4. “Cape Fear” (1962)
Based on the novel, The Executioners by John D. MacDonald, this psychological thriller proved to be the last movie made through Greg’s production company, Melville Productions. Greg stars as Sam Bowden, a respected lawyer living in Georgia with his wife, Peggy, and teenage daughter, Nancy. Eight years earlier, Bowden testified against a rapist named Max Cady (Robert Mitchum), after witnessing him attack a girl in a parking lot. Now Max Cady has been released and he holds Bowden, personally, responsible for his conviction. Determined to get even, Cady begins to subtly threaten and stalk Bowden’s family, giving particular emphasis to his daughter, Nancy. What’s worse is that Cady did his homework while incarcerated, giving him the tools necessary to keep the law on his side. So, even while Cady terrorizes his family, Bowden is left seemingly powerless to stop whatever ultimate revenge Cady has planned. This tense film is very similar in tone to Alfred Hitchcock’s Shadow of a Doubt and, in fact, director J. Lee Thompson deliberately intended Cape Fear to have the visual style of Hitchcock’s classic black-and-white thrillers. The film’s score was even composed by Hitchcock's frequent collaborator, Bernard Hermann. Hermann’s score for Cape Fear, actually, proved to be so good, that Martin Scorsese re-used it 30 years later for his 1991 Cape Fear remake. The film’s title, actually, comes from Greg, himself. He wasn't a fan of the original novel’s title and started looking for an interesting-sounding place name to use instead. He found the real Cape Fear River in North Carolina while scanning over a US map and knew it would be the absolute perfect title for this cinematic thriller.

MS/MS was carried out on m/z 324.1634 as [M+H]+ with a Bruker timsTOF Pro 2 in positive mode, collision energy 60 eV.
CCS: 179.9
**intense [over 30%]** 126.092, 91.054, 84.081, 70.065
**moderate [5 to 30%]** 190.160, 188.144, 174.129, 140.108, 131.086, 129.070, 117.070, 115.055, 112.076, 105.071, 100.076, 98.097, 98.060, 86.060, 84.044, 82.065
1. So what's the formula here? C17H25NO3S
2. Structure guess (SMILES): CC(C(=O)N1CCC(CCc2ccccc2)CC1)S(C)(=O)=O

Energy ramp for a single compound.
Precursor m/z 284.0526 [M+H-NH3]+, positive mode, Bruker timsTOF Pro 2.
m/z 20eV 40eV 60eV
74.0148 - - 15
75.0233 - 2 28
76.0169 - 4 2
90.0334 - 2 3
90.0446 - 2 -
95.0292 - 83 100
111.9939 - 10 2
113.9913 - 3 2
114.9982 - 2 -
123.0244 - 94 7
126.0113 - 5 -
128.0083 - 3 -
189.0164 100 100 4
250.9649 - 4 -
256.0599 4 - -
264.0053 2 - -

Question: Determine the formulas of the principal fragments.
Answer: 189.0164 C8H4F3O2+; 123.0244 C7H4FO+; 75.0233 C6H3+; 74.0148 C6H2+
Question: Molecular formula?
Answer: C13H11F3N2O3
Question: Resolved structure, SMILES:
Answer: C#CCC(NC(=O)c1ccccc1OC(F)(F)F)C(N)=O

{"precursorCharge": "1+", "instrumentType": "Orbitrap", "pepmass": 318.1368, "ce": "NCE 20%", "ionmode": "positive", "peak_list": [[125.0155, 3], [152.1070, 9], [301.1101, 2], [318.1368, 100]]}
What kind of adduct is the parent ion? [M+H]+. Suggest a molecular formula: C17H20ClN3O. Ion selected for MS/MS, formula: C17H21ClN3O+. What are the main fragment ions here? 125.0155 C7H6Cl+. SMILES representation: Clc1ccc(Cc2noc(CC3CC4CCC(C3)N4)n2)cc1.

5. “Twelve O’Clock High” (1949)
Based on the book by Sy Bartlett and Beirne Lay, Jr. and adapted by them for the screen, Twelve O’Clock High revolves around the men of the U.S. Army’s 8th Air Force, who have the dangerous task of flying daylight bombing missions against Nazi Germany in World War II. Greg plays Brigadier General Frank Savage, who is brought in as the new commanding officer of the 918th Bomb Group after the previous commanding officer is deemed to be “too soft” on his men. The 918th is referred to as “a hard luck group” due to the amount of casualties and injuries they’ve suffered. But, Savage is determined to whip the men into shape. However, his tough demeanor, immediately, causes the emotionally exhausted men to rebel. So, Savage must find a way to win his men’s trust, before all of their transfers go through. Although many different real-life Air Force commanders influenced the fictional character of Frank Savage, he was based, primarily, on Colonel Frank A. Armstrong, who commanded the 306th Bomb Group. The name “Savage” was, actually, chosen as a subtle nod to Armstrong’s Cherokee ancestry. In the book, Savage, actually, has a love interest, but the romantic subplot was deleted in order to focus more on the themes of leadership and the psychological toll of war. In fact, Twelve O’Clock High was one of the first films to focus on the psychological effect of battle rather than the actual battles, themselves. Veterans of the “heavy bomber campaign” often credited the film as the only accurate Hollywood depiction of their wartime experiences. The movie's big air battle scene even incorporates real documentary footage of air combat between the U.S. and Germany (a fact that makes the scene that much more intense). For a time, Twelve O’Clock High was even required viewing at all U.S. service academies as an example of “situational leadership theory” and it’s still, occasionally, used in leadership training today.
6. “Captain Horatio Hornblower” (1951)